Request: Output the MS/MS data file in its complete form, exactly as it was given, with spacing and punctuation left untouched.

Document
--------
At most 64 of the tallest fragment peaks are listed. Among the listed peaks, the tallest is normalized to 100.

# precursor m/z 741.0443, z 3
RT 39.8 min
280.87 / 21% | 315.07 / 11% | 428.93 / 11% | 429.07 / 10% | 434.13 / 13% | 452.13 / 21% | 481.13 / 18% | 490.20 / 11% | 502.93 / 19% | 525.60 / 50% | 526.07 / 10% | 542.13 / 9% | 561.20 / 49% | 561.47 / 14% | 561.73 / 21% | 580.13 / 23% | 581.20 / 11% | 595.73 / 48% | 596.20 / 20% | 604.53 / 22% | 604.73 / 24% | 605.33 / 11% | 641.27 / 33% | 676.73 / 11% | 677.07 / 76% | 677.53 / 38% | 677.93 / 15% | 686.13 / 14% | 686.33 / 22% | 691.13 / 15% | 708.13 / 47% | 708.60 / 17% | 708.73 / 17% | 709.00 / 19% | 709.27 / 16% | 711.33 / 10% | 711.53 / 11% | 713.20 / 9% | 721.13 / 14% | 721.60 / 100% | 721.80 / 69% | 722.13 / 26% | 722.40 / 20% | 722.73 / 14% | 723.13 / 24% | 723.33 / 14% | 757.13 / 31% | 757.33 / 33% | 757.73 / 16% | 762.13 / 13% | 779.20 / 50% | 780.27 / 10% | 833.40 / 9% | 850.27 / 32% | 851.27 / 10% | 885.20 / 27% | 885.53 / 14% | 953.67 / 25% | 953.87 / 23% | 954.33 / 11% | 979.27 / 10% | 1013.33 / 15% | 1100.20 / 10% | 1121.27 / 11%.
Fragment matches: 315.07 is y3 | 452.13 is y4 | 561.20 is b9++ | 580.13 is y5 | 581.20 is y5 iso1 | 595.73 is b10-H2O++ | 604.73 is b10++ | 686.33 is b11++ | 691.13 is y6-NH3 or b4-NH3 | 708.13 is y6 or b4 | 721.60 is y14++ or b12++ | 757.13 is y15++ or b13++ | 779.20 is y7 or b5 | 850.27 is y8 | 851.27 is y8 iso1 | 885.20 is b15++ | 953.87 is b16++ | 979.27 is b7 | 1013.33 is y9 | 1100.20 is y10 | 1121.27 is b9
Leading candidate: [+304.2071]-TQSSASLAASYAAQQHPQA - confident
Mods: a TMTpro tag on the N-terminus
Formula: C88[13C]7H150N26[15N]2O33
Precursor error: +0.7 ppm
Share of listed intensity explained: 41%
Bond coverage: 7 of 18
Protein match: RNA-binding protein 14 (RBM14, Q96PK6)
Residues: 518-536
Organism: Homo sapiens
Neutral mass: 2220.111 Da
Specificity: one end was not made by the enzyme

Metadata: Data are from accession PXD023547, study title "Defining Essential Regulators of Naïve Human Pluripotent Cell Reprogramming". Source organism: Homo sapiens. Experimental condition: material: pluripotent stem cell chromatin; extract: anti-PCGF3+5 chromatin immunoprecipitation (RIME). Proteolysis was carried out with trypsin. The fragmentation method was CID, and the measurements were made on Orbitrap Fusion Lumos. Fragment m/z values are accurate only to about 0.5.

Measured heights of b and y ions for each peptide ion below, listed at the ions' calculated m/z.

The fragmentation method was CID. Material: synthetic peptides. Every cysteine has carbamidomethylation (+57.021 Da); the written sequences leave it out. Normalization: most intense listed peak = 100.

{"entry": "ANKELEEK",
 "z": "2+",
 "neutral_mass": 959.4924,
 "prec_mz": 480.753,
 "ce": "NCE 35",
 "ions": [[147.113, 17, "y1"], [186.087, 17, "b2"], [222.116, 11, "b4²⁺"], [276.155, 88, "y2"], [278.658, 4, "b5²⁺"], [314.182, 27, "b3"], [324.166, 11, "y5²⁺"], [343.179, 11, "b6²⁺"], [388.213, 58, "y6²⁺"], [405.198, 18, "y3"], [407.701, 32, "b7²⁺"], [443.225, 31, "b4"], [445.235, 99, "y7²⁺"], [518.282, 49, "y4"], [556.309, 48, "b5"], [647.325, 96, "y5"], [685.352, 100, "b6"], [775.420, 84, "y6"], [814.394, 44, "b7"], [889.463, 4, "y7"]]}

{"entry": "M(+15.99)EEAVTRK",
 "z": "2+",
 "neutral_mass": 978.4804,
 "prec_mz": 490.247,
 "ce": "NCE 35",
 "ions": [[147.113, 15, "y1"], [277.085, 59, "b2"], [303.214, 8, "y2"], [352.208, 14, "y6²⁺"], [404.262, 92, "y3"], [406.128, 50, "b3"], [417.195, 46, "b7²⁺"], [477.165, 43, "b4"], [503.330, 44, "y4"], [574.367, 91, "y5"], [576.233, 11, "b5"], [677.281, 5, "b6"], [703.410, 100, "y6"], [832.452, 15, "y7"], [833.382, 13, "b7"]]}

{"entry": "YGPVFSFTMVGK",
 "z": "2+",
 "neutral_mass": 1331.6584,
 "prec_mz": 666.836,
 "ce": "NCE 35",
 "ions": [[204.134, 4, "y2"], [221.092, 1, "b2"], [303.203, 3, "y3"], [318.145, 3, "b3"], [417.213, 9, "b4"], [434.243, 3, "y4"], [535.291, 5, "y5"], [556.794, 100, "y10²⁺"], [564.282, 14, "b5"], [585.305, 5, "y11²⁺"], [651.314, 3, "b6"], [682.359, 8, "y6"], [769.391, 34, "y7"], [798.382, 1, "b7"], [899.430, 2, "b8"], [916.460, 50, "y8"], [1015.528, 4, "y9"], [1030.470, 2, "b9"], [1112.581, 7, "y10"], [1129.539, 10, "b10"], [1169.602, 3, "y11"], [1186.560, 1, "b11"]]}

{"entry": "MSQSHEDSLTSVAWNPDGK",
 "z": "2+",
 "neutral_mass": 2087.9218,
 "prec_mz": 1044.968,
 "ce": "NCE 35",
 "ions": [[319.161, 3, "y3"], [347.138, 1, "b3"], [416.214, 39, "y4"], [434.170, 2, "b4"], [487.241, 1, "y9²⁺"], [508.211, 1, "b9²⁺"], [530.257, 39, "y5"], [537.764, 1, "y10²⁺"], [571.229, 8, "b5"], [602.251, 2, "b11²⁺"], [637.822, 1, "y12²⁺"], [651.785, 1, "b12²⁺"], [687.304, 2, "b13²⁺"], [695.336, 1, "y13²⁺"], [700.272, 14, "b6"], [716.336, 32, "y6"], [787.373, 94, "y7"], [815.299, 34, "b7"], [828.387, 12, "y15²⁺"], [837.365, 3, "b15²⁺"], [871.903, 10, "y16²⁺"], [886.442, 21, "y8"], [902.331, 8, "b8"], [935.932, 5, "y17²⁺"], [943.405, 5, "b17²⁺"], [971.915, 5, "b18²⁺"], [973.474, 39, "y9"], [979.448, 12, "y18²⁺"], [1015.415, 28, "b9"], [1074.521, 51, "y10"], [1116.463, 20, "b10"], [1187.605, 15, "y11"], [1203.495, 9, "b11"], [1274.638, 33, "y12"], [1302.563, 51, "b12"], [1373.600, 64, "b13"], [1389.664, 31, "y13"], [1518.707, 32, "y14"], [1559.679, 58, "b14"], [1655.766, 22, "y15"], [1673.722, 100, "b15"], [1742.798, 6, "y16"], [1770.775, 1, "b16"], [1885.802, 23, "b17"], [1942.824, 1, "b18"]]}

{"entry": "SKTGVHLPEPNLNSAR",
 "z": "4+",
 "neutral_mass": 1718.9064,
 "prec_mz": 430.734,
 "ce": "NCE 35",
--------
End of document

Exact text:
At most 64 of the tallest fragment peaks are listed. Among the listed peaks, the tallest is normalized to 100.

# precursor m/z 741.0443, z 3
RT 39.8 min
280.87 / 21% | 315.07 / 11% | 428.93 / 11% | 429.07 / 10% | 434.13 / 13% | 452.13 / 21% | 481.13 / 18% | 490.20 / 11% | 502.93 / 19% | 525.60 / 50% | 526.07 / 10% | 542.13 / 9% | 561.20 / 49% | 561.47 / 14% | 561.73 / 21% | 580.13 / 23% | 581.20 / 11% | 595.73 / 48% | 596.20 / 20% | 604.53 / 22% | 604.73 / 24% | 605.33 / 11% | 641.27 / 33% | 676.73 / 11% | 677.07 / 76% | 677.53 / 38% | 677.93 / 15% | 686.13 / 14% | 686.33 / 22% | 691.13 / 15% | 708.13 / 47% | 708.60 / 17% | 708.73 / 17% | 709.00 / 19% | 709.27 / 16% | 711.33 / 10% | 711.53 / 11% | 713.20 / 9% | 721.13 / 14% | 721.60 / 100% | 721.80 / 69% | 722.13 / 26% | 722.40 / 20% | 722.73 / 14% | 723.13 / 24% | 723.33 / 14% | 757.13 / 31% | 757.33 / 33% | 757.73 / 16% | 762.13 / 13% | 779.20 / 50% | 780.27 / 10% | 833.40 / 9% | 850.27 / 32% | 851.27 / 10% | 885.20 / 27% | 885.53 / 14% | 953.67 / 25% | 953.87 / 23% | 954.33 / 11% | 979.27 / 10% | 1013.33 / 15% | 1100.20 / 10% | 1121.27 / 11%.
Fragment matches: 315.07 is y3 | 452.13 is y4 | 561.20 is b9++ | 580.13 is y5 | 581.20 is y5 iso1 | 595.73 is b10-H2O++ | 604.73 is b10++ | 686.33 is b11++ | 691.13 is y6-NH3 or b4-NH3 | 708.13 is y6 or b4 | 721.60 is y14++ or b12++ | 757.13 is y15++ or b13++ | 779.20 is y7 or b5 | 850.27 is y8 | 851.27 is y8 iso1 | 885.20 is b15++ | 953.87 is b16++ | 979.27 is b7 | 1013.33 is y9 | 1100.20 is y10 | 1121.27 is b9
Leading candidate: [+304.2071]-TQSSASLAASYAAQQHPQA - confident
Mods: a TMTpro tag on the N-terminus
Formula: C88[13C]7H150N26[15N]2O33
Precursor error: +0.7 ppm
Share of listed intensity explained: 41%
Bond coverage: 7 of 18
Protein match: RNA-binding protein 14 (RBM14, Q96PK6)
Residues: 518-536
Organism: Homo sapiens
Neutral mass: 2220.111 Da
Specificity: one end was not made by the enzyme

Metadata: Data are from accession PXD023547, study title "Defining Essential Regulators of Naïve Human Pluripotent Cell Reprogramming". Source organism: Homo sapiens. Experimental condition: material: pluripotent stem cell chromatin; extract: anti-PCGF3+5 chromatin immunoprecipitation (RIME). Proteolysis was carried out with trypsin. The fragmentation method was CID, and the measurements were made on Orbitrap Fusion Lumos. Fragment m/z values are accurate only to about 0.5.

Measured heights of b and y ions for each peptide ion below, listed at the ions' calculated m/z.

The fragmentation method was CID. Material: synthetic peptides. Every cysteine has carbamidomethylation (+57.021 Da); the written sequences leave it out. Normalization: most intense listed peak = 100.

{"entry": "ANKELEEK",
 "z": "2+",
 "neutral_mass": 959.4924,
 "prec_mz": 480.753,
 "ce": "NCE 35",
 "ions": [[147.113, 17, "y1"], [186.087, 17, "b2"], [222.116, 11, "b4²⁺"], [276.155, 88, "y2"], [278.658, 4, "b5²⁺"], [314.182, 27, "b3"], [324.166, 11, "y5²⁺"], [343.179, 11, "b6²⁺"], [388.213, 58, "y6²⁺"], [405.198, 18, "y3"], [407.701, 32, "b7²⁺"], [443.225, 31, "b4"], [445.235, 99, "y7²⁺"], [518.282, 49, "y4"], [556.309, 48, "b5"], [647.325, 96, "y5"], [685.352, 100, "b6"], [775.420, 84, "y6"], [814.394, 44, "b7"], [889.463, 4, "y7"]]}

{"entry": "M(+15.99)EEAVTRK",
 "z": "2+",
 "neutral_mass": 978.4804,
 "prec_mz": 490.247,
 "ce": "NCE 35",
 "ions": [[147.113, 15, "y1"], [277.085, 59, "b2"], [303.214, 8, "y2"], [352.208, 14, "y6²⁺"], [404.262, 92, "y3"], [406.128, 50, "b3"], [417.195, 46, "b7²⁺"], [477.165, 43, "b4"], [503.330, 44, "y4"], [574.367, 91, "y5"], [576.233, 11, "b5"], [677.281, 5, "b6"], [703.410, 100, "y6"], [832.452, 15, "y7"], [833.382, 13, "b7"]]}

{"entry": "YGPVFSFTMVGK",
 "z": "2+",
 "neutral_mass": 1331.6584,
 "prec_mz": 666.836,
 "ce": "NCE 35",
 "ions": [[204.134, 4, "y2"], [221.092, 1, "b2"], [303.203, 3, "y3"], [318.145, 3, "b3"], [417.213, 9, "b4"], [434.243, 3, "y4"], [535.291, 5, "y5"], [556.794, 100, "y10²⁺"], [564.282, 14, "b5"], [585.305, 5, "y11²⁺"], [651.314, 3, "b6"], [682.359, 8, "y6"], [769.391, 34, "y7"], [798.382, 1, "b7"], [899.430, 2, "b8"], [916.460, 50, "y8"], [1015.528, 4, "y9"], [1030.470, 2, "b9"], [1112.581, 7, "y10"], [1129.539, 10, "b10"], [1169.602, 3, "y11"], [1186.560, 1, "b11"]]}

{"entry": "MSQSHEDSLTSVAWNPDGK",
 "z": "2+",
 "neutral_mass": 2087.9218,
 "prec_mz": 1044.968,
 "ce": "NCE 35",
 "ions": [[319.161, 3, "y3"], [347.138, 1, "b3"], [416.214, 39, "y4"], [434.170, 2, "b4"], [487.241, 1, "y9²⁺"], [508.211, 1, "b9²⁺"], [530.257, 39, "y5"], [537.764, 1, "y10²⁺"], [571.229, 8, "b5"], [602.251, 2, "b11²⁺"], [637.822, 1, "y12²⁺"], [651.785, 1, "b12²⁺"], [687.304, 2, "b13²⁺"], [695.336, 1, "y13²⁺"], [700.272, 14, "b6"], [716.336, 32, "y6"], [787.373, 94, "y7"], [815.299, 34, "b7"], [828.387, 12, "y15²⁺"], [837.365, 3, "b15²⁺"], [871.903, 10, "y16²⁺"], [886.442, 21, "y8"], [902.331, 8, "b8"], [935.932, 5, "y17²⁺"], [943.405, 5, "b17²⁺"], [971.915, 5, "b18²⁺"], [973.474, 39, "y9"], [979.448, 12, "y18²⁺"], [1015.415, 28, "b9"], [1074.521, 51, "y10"], [1116.463, 20, "b10"], [1187.605, 15, "y11"], [1203.495, 9, "b11"], [1274.638, 33, "y12"], [1302.563, 51, "b12"], [1373.600, 64, "b13"], [1389.664, 31, "y13"], [1518.707, 32, "y14"], [1559.679, 58, "b14"], [1655.766, 22, "y15"], [1673.722, 100, "b15"], [1742.798, 6, "y16"], [1770.775, 1, "b16"], [1885.802, 23, "b17"], [1942.824, 1, "b18"]]}

{"entry": "SKTGVHLPEPNLNSAR",
 "z": "4+",
 "neutral_mass": 1718.9064,
 "prec_mz": 430.734,
 "ce": "NCE 35",